And further — we have Eucharistic Prayers (for Masses with Children) which were composed in French and German, and then translated into Latin (so that they could be officially promulgated in the worldwide Church). They were then translated into vernacular languages, including being translated back into French and German! (The latter versions, needless to say, bore only a passing resemblance to their energetic originals!) Those same Latin texts have now been retranslated into vernacular languages following the dictates of Liturgiam Authenticam, and bear even less resemblance to the originals… Fortunately bishops’ conference have so far mostly resisted these new versions, so we have the bizarre situation of an original version still in use, but with the central section “consecration” using the words of the recent version “because that’s what’s in the new Missal”. The rationale of producing prayers that would be accessible to children has almost (but not quite) been lost.

      4. @Jordan Zarembo:

        Jordan, you are one of the reasons I still read this blog! Without your contributions I would rarely come here.

        Not that I always, or ever, agree with you. Sometimes I don’t even understand you lol. I think it is more likely that the vocabulary and syntax of your post will sway more people away from formal equivalence than its content will convince of our need for it. Very confusing, but well worth reading.

        The Qur’an is an interesting benchmark. It’s language is sacred and inviolable in a way that no Christian book is. The formal equivalence approach appears to be heading toward that sort of reverence, something that I think should be resisted. The point of translation is to support the worship of living people in living communities, not to identify artifacts from the past. Liturgy is history, in the sense that landing on the moon, electing a leader, or other events are history. It should not be frozen into a certain culture’s artifacts, as the Qur’an is. Liturgy needs to be celebrated as always new while always ancient. (Insert St Augustine’s description of God breaking into his life. confessions 10.27)

  23. “I would prefer to contrast a translation which is more or less proximate to a speaker of the source language (L1, in the jargon) with a translation which is more or less proximate to a speaker of the target language (L2). Note that there is a spectrum here, not just two binary options.”

    This. I don’t have 40 years experience translating French into English but I have done a little for some years. Moreover, I’ve been translating poetry. I’d like to suggest that there is no possibility of a literal translation of liturgical texts, because by their very nature they are more akin to poetry than, let’s say, legal treatises. This is because the message they convey requires symbols that aren’t reducible to one-to-one equivalencies between languages, or even within any given language. These symbols are over-determined, or if you prefer, highly nuanced and not pin-downable (that last was deliberate) in terms of everyday experience. The reality that they gesture towards can’t be encapsulated in any final phraseology. So we muddle forward with the language that we have. More to the point: our struggles with translation reflect our struggles in understanding a primary message that always ends, for us, in mystery. So there’s no hope in getting it ‘right’. We aren’t dealing in hard science.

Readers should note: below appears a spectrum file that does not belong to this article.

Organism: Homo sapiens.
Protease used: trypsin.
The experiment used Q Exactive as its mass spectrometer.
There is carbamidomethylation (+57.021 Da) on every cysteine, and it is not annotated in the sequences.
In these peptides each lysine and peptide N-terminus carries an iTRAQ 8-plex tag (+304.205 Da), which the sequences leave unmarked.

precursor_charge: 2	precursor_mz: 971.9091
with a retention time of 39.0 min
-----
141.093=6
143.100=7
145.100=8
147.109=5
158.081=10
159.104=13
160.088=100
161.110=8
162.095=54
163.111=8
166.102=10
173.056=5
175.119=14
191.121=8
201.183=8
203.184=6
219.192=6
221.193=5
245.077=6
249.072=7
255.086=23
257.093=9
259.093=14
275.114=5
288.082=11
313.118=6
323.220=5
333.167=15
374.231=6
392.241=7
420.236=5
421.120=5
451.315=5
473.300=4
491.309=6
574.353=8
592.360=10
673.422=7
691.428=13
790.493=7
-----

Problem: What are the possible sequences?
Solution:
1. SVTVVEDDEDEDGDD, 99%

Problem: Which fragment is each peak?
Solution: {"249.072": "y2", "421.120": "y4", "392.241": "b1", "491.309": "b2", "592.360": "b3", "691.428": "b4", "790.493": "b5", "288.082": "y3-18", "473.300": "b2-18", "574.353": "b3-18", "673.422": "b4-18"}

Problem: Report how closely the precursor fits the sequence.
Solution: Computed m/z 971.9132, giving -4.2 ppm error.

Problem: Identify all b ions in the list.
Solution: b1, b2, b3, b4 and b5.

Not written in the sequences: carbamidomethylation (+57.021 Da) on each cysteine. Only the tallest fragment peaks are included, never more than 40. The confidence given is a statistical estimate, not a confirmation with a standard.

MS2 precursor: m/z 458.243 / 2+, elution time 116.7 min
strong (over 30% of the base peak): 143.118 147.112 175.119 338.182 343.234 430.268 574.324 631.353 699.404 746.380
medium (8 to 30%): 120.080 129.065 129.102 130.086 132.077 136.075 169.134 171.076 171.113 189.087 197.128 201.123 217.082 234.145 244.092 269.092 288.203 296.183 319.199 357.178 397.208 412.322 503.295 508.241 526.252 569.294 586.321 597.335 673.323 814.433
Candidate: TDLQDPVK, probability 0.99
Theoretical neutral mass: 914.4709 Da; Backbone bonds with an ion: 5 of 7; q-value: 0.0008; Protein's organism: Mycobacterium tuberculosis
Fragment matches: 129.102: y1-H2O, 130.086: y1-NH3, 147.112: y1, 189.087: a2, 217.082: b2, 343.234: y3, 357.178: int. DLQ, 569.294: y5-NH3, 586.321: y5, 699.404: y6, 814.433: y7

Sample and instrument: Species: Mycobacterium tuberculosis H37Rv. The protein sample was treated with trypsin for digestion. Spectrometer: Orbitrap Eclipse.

That being said, the notion of a living liturgy being delivered in interlinear style prose is just horrible. Surely out faith is sung, because it involves our hearts and minds together. So for heaven’s sake, let’s have a spoken liturgy that reflects our joy and sorrow and all the rest as well as our theology. With inspiration we can bring all of the Latin notions into English in a way that carries the poetry of the original intact–but it won’t look or sound like a prosaic crib.

    1. @jeff armbruster:

      I’d agree with all of this.

      As an example, translating Didier Rimaud’s poetic and hymnic texts into English is a difficult task, not only because the symbolsm he uses by no means always translates into symbols that would speak to an English-speaking person but also because French spirituality and Anglo-Saxon spirituality have rather different characteristics and a quite different feel. The translator’s problem is then to produce something which retains the primary thrust of the original, something which retains the striking characteristics of the original, and yet something which speaks to today’s reader/listener. Additionally, in the case of a text with music, the translation has to fit with the existing music. A literal translation, however faithful to the author’s intentions, will simply not do.